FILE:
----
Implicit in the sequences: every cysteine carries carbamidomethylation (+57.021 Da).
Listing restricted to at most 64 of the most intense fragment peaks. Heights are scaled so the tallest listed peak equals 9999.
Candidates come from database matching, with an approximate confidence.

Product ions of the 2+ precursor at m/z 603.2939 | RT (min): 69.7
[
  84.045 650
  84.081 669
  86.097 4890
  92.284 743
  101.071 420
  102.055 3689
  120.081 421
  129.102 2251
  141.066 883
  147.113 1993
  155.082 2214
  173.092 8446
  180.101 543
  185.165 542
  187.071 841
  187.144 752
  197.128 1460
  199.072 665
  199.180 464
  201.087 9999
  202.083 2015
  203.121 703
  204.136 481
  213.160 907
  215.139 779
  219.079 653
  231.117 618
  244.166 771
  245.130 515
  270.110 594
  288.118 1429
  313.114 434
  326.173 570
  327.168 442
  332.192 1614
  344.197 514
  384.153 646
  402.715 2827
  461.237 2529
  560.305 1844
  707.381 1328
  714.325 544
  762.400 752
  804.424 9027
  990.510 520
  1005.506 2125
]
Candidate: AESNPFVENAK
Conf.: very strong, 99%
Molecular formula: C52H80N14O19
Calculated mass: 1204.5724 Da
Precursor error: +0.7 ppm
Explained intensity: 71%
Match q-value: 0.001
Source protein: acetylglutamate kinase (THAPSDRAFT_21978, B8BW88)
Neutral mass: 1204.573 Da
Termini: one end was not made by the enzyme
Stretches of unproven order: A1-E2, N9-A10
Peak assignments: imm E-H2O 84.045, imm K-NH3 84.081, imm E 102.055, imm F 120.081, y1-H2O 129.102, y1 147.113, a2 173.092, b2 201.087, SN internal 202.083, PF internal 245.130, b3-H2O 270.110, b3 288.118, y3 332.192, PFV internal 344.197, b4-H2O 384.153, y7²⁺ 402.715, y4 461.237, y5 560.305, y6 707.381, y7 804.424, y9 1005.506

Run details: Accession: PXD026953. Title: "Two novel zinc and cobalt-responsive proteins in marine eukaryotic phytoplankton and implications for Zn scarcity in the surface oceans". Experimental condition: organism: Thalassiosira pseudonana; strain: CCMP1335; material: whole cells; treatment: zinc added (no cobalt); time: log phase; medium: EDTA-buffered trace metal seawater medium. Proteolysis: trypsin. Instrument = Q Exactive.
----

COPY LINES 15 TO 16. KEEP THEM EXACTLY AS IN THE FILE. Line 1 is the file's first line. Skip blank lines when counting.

  147.113 1993
  155.082 2214